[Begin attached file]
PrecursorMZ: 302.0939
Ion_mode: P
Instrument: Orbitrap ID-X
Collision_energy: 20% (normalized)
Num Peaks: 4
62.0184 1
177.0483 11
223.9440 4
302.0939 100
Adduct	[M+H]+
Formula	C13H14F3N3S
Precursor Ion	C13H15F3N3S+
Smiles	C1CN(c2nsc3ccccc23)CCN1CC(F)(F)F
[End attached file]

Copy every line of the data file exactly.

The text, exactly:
PrecursorMZ: 302.0939
Ion_mode: P
Instrument: Orbitrap ID-X
Collision_energy: 20% (normalized)
Num Peaks: 4
62.0184 1
177.0483 11
223.9440 4
302.0939 100
Adduct	[M+H]+
Formula	C13H14F3N3S
Precursor Ion	C13H15F3N3S+
Smiles	C1CN(c2nsc3ccccc23)CCN1CC(F)(F)F